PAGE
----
Discussions:101,499. |. Messages:1,352,505. |. Members:85,225


Getting the word out about Long-Term Care Awareness Month

Brian Anderson

As you are hopefully aware, for the 14th annual time, November is Long-Term Care Awareness Month.

The primary objectives of the initiative, created in 2001 by the American Association for Long-Term Care Insurance (AALTCI), are consumer education and, naturally, raising public awareness of the need for LTC coverage.

This year AALTCI Executive Director Jesse Slome has made an admirable effort to get the subject some attention from those who most need to know about it. First there was the special insert in the November issue of Kiplinger’s Personal Finance, on newsstands now, made possible with sponsorship from four carriers: Mutual of Omaha, New York Life, Genworth and Thrivent.

“The participation of four insurers marks the Association’s largest effort in many years,” says Slome, adding that the insert features four pages of high-impact messaging appearing in the widely read and influential personal finance publication. The AALTCI insert (cover pictured at right) focuses on the newest planning strategies and policy options that make long-term care insurance affordable. “These inserts share the latest industry data as well as some ideas that few consumers are aware of,” Slome says. “By having four pages in the magazine we are really able to deliver a lot of timely and valuable information.”

New York Life also launched its own program in conjunction with LTC Awareness Month, called “Talk to Ten,” which challenges agents to reach out to at least 10 people during November to discuss long-term care insurance. All agents who take the pledge to do so – several hundred have done so already – receive a free “Talk to Ten” kit containing free copies of an “LTC Decision Guide” for use during the campaign, “Talk to Ten” reminder tools, and ideas for maximizing reach during the November push.

Slome also put out a news release to the mainstream media about “a timely approach” to long-term care planning he advocates – “Good, Better, Best,” which was picked up in various forms by a number of outlets (see links on next page).

“It’s good knowing that millions are being exposed to the virtues of the ‘Good, Better, Best’ approach to long-term care planning,” Slome says. “It’s clearly a message that resonates because it gives people options as opposed to an approach that says, ‘Here’s your plan, take it or leave it.’ This is the perfect kickoff to our on-going efforts to educate consumers about the importance of planning for the very real risk of needing extended care.”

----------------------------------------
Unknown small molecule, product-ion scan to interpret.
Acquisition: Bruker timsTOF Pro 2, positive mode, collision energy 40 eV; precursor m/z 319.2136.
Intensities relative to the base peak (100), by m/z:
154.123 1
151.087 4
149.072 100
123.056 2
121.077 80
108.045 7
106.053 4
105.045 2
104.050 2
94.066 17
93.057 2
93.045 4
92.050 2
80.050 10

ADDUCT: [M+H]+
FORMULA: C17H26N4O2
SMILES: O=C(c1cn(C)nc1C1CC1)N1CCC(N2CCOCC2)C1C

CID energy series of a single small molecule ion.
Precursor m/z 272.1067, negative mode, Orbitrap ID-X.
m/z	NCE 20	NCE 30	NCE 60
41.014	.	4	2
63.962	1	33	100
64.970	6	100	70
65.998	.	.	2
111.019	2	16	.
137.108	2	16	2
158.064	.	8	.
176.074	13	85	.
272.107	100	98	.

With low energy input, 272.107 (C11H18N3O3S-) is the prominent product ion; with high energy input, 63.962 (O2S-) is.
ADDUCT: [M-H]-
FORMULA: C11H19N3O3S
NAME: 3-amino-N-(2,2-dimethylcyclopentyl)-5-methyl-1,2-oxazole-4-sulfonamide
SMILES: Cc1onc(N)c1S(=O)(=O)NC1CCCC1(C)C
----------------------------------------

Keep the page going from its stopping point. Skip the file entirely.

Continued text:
Slome notes that LTC products have improved, and says consumers in their mid-50s to early 60s will find the new options and innovations especially attractive – and affordable.

“Price matters to everyone but the super rich and the strategy we focus on helps consumers understand ways to make this important protection fit within their available budget,” Slome says.

• Have any LTC Awareness Month thoughts or ideas to share? Please visit this new thread.

Slome also issued an awareness month-themed release urging baby boomers to address their LTC planning needs.

“Americans are living longer and few have any plan in place to deal with the very real risk of needing extended care as the simple result of living a long life,” Slome says.

“Too many families wait to address long-term care and find they have very limited options once care is needed,” adds Tiffany Albert, president and CEO of LifeSecure Insurance Company, a LTC insurance provider and supporter of the Association’s efforts and Long Term Care Awareness Month. “Planning ahead is critical to ensure care is received in a preferred setting, such as at home, and avoid serious consequences that will impact the entire family.”

Many boomers still need to be prodded by agents and advisors to plan for old age and the health problems that come with it. They need to be reminded that the best time to plan, from a coverage standpoint, is now – before premium-rising health problems arise. They also need to be reminded of the consequences and risks of inaction – how an uncovered long-term care event could decimate retirement savings, their independence, and their loved ones who may have to absorb costs and become primary caregivers.

According to AALTCI’s Awareness Month report, over half (54%) of new long-term care insurance applicants are between ages 55 and 64. Insurers paid some $7.5 billion in claim payments to over 273,000 policyholders last year. Over half (51%) of new claims were for home care services and women accounted for 64% of claims.

For more information visit AALTCI’s Producer Resource Center.

• Have any LTC Awareness Month thoughts or ideas to share? Please visit this new thread.

Links to consumer articles:



Leave a Comment